Myth #5
Misusing prescription medications is less dangerous than misusing illicit substances

Addiction to prescription medications, specifically benzodiazepines, and opioid painkillers, is hazardous and common. Addiction to prescription pills can be more difficult to understand since these were given to an individual by a doctor and therefore “should be safe”, another untrue myth. Just because a doctor writes a prescription does not mean it can come with side effects. Illicit drugs can have the same potential for addiction as many other “legal substances.” For example, alcohol can be purchased nearly everywhere in some states and is considered one of the most highly misused substances in the United States.
Myth #6
Only certain types of people can become addicted to drugs and alcohol

Addiction does not discriminate between gender, class, ethnicity, or race. Although genetics can play a role in developing an addiction, specifically between 1st-degree relatives, anyone can be at risk of developing an addiction.
Myth #7
Once you receive treatment, you are cured of your addiction

Addiction is a life-long disorder, meaning that relapse is a risk regardless of where you are on your recovery journey. As a result, many treatment programs highly recommend an “aftercare” program that often encompasses outpatient therapy, community support groups, and networking events with other individuals in recovery. Treatment can help you overcome your addiction, but past triggers can potentially present themselves down the road. Without healthy coping mechanisms, these triggers can lead to relapse. Therefore many addiction professionals believe that addiction treatment is a lifelong journey.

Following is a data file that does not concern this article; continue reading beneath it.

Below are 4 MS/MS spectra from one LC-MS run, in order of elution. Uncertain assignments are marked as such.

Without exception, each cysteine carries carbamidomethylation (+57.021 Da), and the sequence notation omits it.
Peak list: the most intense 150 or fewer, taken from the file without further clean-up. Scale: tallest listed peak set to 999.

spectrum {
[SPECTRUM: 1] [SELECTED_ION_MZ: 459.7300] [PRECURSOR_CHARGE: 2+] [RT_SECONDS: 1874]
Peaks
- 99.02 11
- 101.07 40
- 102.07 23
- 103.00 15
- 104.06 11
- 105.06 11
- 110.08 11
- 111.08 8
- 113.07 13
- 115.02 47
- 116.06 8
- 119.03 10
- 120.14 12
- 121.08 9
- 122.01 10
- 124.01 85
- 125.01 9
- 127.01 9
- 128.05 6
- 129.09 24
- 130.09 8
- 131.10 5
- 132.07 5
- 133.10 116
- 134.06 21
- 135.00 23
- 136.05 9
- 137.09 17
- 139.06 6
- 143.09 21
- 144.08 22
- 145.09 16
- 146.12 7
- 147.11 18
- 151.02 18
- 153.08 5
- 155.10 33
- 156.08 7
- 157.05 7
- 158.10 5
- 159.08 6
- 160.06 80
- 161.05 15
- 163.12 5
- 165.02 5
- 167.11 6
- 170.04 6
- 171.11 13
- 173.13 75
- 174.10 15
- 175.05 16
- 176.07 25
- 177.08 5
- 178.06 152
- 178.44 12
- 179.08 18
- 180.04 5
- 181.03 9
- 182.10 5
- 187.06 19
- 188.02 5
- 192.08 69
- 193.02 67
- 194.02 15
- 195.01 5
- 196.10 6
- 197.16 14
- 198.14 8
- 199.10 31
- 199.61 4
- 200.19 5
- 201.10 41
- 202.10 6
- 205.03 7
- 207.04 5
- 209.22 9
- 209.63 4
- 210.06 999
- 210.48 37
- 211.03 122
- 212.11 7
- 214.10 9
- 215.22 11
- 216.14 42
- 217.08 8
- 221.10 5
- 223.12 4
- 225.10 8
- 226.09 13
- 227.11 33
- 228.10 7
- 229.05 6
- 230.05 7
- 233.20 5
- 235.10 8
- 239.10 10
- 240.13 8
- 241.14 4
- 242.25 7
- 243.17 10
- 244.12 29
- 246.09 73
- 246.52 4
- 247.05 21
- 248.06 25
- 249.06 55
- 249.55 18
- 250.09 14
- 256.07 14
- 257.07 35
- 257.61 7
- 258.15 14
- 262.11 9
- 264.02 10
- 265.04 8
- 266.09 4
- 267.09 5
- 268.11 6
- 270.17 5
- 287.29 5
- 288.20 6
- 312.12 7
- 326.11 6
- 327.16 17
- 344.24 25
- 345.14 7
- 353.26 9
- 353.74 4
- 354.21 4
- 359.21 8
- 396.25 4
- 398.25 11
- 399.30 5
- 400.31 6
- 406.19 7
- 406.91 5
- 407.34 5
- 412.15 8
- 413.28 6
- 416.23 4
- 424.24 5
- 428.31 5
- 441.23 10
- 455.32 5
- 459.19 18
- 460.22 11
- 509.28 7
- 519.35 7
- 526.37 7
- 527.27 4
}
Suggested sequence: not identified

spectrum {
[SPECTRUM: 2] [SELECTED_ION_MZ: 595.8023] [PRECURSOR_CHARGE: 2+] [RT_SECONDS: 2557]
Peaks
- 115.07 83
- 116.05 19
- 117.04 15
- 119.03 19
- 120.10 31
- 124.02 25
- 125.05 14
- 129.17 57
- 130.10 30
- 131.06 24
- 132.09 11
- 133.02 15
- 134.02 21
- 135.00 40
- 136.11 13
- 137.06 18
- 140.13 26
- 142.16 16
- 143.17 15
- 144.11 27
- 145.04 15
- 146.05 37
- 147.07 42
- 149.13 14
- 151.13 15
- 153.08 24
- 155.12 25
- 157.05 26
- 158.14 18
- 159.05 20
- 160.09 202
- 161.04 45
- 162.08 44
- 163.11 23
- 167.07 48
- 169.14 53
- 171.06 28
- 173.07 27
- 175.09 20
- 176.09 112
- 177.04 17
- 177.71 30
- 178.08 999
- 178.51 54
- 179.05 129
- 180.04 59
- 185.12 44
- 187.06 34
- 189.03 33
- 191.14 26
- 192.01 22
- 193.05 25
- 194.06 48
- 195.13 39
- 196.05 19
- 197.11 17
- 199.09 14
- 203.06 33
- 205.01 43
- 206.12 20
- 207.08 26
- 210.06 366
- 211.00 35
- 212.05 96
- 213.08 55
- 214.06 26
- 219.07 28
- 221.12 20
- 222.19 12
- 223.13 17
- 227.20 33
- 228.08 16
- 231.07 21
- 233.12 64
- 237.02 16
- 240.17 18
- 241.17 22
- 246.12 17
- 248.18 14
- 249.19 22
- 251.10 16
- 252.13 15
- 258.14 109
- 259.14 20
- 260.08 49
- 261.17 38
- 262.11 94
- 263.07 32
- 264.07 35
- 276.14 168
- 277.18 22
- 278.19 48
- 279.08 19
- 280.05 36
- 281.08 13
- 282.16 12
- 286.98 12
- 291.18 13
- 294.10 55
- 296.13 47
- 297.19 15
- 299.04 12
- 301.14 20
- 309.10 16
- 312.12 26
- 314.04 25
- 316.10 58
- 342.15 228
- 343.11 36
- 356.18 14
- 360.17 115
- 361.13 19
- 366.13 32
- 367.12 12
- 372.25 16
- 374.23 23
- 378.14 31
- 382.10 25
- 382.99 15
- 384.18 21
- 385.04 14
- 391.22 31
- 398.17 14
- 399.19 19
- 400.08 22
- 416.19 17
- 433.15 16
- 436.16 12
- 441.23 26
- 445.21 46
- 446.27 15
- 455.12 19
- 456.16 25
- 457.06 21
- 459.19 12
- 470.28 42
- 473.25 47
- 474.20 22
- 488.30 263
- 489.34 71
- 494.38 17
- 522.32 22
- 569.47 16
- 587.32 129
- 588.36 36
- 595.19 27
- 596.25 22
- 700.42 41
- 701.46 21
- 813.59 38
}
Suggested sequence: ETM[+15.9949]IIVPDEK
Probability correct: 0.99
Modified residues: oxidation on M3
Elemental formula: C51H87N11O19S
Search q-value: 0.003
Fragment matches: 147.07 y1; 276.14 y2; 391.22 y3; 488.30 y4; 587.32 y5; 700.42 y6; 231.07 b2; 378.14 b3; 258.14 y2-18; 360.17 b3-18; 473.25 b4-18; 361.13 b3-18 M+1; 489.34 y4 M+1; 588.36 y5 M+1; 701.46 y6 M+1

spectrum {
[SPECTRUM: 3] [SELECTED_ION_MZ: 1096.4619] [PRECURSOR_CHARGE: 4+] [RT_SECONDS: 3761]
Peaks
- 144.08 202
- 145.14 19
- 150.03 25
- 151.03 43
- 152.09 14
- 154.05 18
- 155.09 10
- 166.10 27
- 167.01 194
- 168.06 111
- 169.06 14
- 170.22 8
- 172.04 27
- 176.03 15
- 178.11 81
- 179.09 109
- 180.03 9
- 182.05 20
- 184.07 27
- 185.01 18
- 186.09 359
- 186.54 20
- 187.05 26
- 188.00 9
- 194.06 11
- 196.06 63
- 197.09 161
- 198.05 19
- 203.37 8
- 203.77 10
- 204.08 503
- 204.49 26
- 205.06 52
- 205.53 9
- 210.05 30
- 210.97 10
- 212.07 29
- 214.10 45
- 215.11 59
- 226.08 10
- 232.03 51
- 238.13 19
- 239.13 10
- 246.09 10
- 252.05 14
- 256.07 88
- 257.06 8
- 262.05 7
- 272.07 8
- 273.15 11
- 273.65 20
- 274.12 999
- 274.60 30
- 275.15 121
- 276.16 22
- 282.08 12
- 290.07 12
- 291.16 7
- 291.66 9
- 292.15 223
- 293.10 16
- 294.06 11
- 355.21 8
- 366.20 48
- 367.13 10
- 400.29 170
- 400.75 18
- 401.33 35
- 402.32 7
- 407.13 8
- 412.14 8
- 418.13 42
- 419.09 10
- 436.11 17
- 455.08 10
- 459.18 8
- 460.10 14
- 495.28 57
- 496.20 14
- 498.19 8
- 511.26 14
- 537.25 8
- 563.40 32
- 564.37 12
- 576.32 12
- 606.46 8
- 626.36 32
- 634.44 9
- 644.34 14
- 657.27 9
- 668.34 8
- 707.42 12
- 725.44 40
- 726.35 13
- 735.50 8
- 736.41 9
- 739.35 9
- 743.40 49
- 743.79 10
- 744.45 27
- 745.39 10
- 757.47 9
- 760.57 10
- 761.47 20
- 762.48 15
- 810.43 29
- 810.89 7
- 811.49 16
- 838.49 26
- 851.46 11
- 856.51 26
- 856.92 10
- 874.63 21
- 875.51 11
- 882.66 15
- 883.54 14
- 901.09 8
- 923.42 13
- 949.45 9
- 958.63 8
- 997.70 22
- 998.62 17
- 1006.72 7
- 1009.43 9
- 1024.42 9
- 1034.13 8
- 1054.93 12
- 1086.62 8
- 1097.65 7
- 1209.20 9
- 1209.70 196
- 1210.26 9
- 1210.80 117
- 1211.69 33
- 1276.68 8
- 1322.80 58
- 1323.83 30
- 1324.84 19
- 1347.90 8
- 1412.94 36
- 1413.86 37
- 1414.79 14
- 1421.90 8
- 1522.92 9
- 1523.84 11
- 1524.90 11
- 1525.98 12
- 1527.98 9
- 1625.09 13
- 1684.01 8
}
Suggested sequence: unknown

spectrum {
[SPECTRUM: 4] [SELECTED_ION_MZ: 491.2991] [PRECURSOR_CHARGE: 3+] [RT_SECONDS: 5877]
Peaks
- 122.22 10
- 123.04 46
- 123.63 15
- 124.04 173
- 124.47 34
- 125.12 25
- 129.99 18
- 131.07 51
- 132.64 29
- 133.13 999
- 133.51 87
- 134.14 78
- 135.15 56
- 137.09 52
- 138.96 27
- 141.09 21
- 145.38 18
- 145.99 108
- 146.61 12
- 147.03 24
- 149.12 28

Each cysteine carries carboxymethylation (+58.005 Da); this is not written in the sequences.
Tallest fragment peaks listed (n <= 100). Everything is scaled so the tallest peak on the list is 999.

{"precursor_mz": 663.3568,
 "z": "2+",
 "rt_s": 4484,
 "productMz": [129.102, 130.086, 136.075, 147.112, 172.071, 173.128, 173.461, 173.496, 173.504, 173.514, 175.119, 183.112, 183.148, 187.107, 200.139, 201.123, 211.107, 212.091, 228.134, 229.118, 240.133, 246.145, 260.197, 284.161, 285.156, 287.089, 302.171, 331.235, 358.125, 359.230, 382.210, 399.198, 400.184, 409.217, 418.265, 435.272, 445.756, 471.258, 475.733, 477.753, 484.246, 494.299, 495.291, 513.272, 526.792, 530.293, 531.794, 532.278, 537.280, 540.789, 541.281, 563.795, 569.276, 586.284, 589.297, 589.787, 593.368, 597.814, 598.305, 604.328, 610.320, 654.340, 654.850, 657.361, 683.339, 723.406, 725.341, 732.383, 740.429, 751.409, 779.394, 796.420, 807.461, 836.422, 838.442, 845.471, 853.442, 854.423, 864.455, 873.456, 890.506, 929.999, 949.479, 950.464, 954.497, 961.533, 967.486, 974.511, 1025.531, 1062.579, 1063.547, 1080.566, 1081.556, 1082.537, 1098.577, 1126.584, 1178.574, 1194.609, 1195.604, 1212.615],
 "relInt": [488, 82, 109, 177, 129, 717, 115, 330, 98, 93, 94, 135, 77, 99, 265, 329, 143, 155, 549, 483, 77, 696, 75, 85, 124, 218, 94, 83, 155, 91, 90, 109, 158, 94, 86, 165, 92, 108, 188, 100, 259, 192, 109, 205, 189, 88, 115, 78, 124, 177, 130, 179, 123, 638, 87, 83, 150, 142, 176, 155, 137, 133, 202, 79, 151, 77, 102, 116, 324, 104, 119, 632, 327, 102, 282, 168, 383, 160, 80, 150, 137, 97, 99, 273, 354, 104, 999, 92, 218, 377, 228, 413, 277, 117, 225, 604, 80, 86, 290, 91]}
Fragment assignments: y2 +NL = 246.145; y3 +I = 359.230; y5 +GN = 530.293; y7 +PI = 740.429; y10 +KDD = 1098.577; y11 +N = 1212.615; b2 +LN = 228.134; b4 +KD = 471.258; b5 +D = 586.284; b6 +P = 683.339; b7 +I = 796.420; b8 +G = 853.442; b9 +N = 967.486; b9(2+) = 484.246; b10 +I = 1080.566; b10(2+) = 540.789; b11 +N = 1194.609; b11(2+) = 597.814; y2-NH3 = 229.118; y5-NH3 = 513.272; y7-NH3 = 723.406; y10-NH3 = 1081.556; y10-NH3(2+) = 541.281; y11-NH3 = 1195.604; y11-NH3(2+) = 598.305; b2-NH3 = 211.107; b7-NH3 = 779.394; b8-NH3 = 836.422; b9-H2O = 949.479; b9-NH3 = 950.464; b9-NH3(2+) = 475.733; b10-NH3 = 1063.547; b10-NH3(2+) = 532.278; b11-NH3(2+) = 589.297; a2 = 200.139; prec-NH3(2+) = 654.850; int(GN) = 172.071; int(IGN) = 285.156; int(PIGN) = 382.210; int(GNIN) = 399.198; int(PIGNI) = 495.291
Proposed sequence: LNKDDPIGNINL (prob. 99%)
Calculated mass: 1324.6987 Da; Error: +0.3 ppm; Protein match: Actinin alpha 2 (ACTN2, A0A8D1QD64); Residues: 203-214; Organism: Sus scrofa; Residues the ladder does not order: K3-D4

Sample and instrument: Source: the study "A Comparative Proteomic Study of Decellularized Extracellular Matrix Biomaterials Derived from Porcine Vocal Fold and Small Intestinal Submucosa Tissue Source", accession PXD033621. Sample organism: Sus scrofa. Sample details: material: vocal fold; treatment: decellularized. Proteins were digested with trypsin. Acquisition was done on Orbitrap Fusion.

Myth #8
Relapse is a sign of failure

Many treatment centers state that relapse is part of the journey and is a normal part of addiction, and although this is not precisely true, relapse is not a sign of failure. Relapse often occurs when an individual is faced with past triggers that fueled their addiction. Instead of practicing healthy coping skills, the individual may give into a trigger, especially during a time of stress. Relapse is often a sign that your treatment regimen may need to be adjusted. You may need to develop more robust coping mechanisms or therapy to further work past these past triggers.

According to the National Institute of Drug Abuse, “Relapse rates for addiction resemble those of other chronic diseases such as diabetes, hypertension, and asthma.” Statistics indicate that anywhere from 40 to 60 percent of individuals with addiction will experience a relapse.
Myth #9
You would know if someone close to you is battling an addiction

Many individuals are very good at hiding their addiction and will often go to extreme lengths to hide any signs of drug or alcohol misuse. They may only use drugs or alcohol in secrecy and have cover-up stories and excuses for odd behaviors or warning signs. This is especially true if the individual is deemed “high-functioning,” such as having a powerful career or a loving family. Many people will assume because this individual is high-functioning, there is no way they can be battling an addiction.